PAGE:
YOU ARE HERE: LAT HomeCollections

Mexican Official Indicted on Charge of Lying in Camarena Murder Case

September 20, 1986|JIM SCHACHTER | Times Staff Writer

A high-ranking Mexican internal security officer was indicted Friday on a charge of lying twice to a federal grand jury investigating the kidnap-murder of U.S. drug agent Enrique S. Camarena.

The one-count perjury indictment of Mario Martinez Herrera, a commander in the Mexican General Directorate of Investigations and National Security, is the first criminal charge in a U.S. court in connection with Camarena's slaying last year in Guadalajara.

Martinez, who had been jailed as a material witness since his arrest Monday by federal agents while vacationing in Chula Vista, testified for 2 1/2 hours Friday before the grand jury. He did not interrupt his testimony to consult with his attorney and apparently did not invoke the Fifth Amendment protection against self-incrimination, defense attorney Michael P. Murray said.

The indictment, unsealed late Friday afternoon, alleges that Martinez lied when he told the grand jury he had never been to the house in Guadalajara where, investigators say, Camarena was tortured by Mexican drug merchants and their henchmen in February, 1985. The indictment does not allege that Martinez was at the house during the torture sessions.

According to the indictment, Martinez was asked, "Have you ever been in Guadalajara at the address of 881 Lope de Vega Street?"

He allegedly answered: "No. Never, never."

Martinez also is accused of lying when he testified that he did not attend a funeral in Guadalajara in the summer of 1984. The indictment does not say whose funeral it was.

Until the moment of the indictment, Murray said, it appeared the Mexican official had been cleared in connection with the Camarena investigation.

"I was hoping he would be able to be released on Monday," Murray said. "Everything else indicated he had no other implication with the Camarena case."

Instead, Martinez now can look ahead to a lengthy incarceration in the United States. Asst. U.S. Atty. Michael Lasater said prosecutors probably would ask at an arraignment early next week that the Tijuana native be held without bond.

Martinez is scheduled for voice testing Monday by an FBI expert, Murray said. Martinez has denied that his voice is heard on a tape recording of Camarena's torture obtained by U.S. investigators. Government analysts also are examining Martinez's hair and blood samples and fingerprints.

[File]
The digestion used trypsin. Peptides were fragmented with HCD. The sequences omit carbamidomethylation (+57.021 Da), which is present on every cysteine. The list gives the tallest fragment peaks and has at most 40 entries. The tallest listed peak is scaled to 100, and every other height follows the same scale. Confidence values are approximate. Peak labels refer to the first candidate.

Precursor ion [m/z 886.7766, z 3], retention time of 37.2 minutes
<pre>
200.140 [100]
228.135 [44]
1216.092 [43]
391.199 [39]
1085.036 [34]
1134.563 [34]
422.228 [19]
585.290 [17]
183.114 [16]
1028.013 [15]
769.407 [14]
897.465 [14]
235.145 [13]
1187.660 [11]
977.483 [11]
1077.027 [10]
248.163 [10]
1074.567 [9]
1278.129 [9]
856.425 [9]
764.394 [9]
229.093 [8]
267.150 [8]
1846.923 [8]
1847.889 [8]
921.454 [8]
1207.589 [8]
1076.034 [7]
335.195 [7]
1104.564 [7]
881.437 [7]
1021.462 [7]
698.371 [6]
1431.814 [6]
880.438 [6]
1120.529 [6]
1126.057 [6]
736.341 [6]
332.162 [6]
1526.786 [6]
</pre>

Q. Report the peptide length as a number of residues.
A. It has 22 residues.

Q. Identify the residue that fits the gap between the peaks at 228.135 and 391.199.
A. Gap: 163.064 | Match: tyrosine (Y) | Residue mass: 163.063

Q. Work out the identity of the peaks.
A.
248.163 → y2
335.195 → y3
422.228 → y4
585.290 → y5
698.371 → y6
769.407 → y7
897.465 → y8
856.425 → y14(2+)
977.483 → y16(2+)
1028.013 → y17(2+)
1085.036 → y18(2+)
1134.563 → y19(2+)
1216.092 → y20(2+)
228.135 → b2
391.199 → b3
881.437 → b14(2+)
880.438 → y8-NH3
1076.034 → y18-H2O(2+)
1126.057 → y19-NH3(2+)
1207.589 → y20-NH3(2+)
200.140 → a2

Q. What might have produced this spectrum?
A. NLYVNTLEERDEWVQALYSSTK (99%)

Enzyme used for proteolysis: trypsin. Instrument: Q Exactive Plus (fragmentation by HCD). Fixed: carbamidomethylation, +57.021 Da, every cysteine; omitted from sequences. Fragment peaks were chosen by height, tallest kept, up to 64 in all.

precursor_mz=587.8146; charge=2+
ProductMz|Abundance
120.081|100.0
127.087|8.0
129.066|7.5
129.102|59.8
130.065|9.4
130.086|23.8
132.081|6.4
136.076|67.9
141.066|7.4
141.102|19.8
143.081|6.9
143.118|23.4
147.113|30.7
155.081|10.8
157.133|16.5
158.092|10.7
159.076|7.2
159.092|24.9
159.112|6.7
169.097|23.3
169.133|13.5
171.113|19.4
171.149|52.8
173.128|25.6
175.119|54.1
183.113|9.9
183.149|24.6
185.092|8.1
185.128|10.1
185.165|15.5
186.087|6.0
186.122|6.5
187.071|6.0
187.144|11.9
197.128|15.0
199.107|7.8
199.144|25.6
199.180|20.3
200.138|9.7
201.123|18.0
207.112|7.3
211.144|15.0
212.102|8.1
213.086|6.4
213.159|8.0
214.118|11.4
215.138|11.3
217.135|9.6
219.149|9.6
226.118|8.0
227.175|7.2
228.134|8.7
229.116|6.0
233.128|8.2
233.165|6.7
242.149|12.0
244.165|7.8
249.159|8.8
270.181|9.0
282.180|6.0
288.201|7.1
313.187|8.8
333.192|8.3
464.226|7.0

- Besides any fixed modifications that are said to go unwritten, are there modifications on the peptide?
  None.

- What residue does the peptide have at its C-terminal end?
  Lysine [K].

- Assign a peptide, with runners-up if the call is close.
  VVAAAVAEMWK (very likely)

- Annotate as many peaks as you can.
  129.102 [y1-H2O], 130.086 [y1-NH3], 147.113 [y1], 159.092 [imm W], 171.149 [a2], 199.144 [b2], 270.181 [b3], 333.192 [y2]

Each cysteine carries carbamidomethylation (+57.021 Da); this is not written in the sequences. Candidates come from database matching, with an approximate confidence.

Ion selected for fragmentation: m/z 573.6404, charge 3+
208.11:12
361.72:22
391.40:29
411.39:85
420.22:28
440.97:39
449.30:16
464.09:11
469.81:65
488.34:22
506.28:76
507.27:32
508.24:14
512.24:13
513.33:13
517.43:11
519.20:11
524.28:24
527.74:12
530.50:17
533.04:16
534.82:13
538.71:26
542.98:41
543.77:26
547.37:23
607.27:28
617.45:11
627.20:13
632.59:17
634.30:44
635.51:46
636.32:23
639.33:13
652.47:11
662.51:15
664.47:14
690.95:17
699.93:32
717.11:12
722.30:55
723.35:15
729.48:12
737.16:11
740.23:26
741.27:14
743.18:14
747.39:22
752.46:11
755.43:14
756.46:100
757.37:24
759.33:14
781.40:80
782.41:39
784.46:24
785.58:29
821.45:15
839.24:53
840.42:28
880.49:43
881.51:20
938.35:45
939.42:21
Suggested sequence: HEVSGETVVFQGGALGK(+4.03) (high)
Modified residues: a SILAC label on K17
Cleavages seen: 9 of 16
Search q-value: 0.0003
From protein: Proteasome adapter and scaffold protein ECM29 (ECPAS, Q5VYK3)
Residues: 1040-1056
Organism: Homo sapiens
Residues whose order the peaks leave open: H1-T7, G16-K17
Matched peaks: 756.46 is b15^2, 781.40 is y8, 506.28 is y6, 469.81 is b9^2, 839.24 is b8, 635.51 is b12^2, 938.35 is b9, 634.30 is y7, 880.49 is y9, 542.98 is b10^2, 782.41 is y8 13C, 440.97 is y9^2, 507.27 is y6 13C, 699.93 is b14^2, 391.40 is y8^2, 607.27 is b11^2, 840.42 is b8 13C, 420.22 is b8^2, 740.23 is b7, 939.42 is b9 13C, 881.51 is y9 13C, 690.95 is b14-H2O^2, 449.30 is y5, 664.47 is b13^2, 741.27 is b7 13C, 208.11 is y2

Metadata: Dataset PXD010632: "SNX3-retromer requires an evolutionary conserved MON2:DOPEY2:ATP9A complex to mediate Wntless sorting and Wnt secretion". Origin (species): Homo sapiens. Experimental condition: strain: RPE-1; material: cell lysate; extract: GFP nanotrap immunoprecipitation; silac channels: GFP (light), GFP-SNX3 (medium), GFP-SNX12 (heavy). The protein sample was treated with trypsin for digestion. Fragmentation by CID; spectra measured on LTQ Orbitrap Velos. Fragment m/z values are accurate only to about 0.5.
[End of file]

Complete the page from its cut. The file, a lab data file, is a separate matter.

The charge against Martinez, making a false material declaration before a grand jury, carries a maximum penalty of five years in jail and a $10,000 fine.

Other officers of Martinez's agency have been implicated in the Camarena killing and surrounding events. A retired veteran investigator of the agency--which has functions equivalent to the FBI and the Secret Service--was held for questioning in Tijuana three weeks after Camarena was kidnaped near the U.S. Consulate in Guadalajara.

American investigators also allege that an officer of the agency was the bodyguard of Rafael Caro Quintero, one of the Mexican drug bosses jailed in Mexico on charges of masterminding Camarena's murder, according to court records on file in a federal gun-smuggling case in San Diego.

Also charged by Mexican authorities in Camarena's death is Mexican drug merchant Ernesto Fonseca Carrillo. U.S. authorities have seized $33 million in property and assets belonging to friends and relatives of Fonseca and Caro, who together are alleged to have amassed $3.5 billion in drug earnings.

The Camarena case has put the U.S. and Mexico at diplomatic and legal loggerheads as each nation conducts its own investigation. U.S. officials alternately have complained about foot-dragging, incompetence and possible corruption by the Mexicans and praised top-level Mexican justice officials for their cooperation.

Murray said that by early Friday evening no Mexican official had contacted him on Martinez's behalf. Officials of the security agency had indicated to friends of Martinez that he remained in good standing with the agency and was expected back at work in Mexico City on Tuesday, when the vacation that brought him to the San Diego area was scheduled to end, Murray said.

Los Angeles Times Articles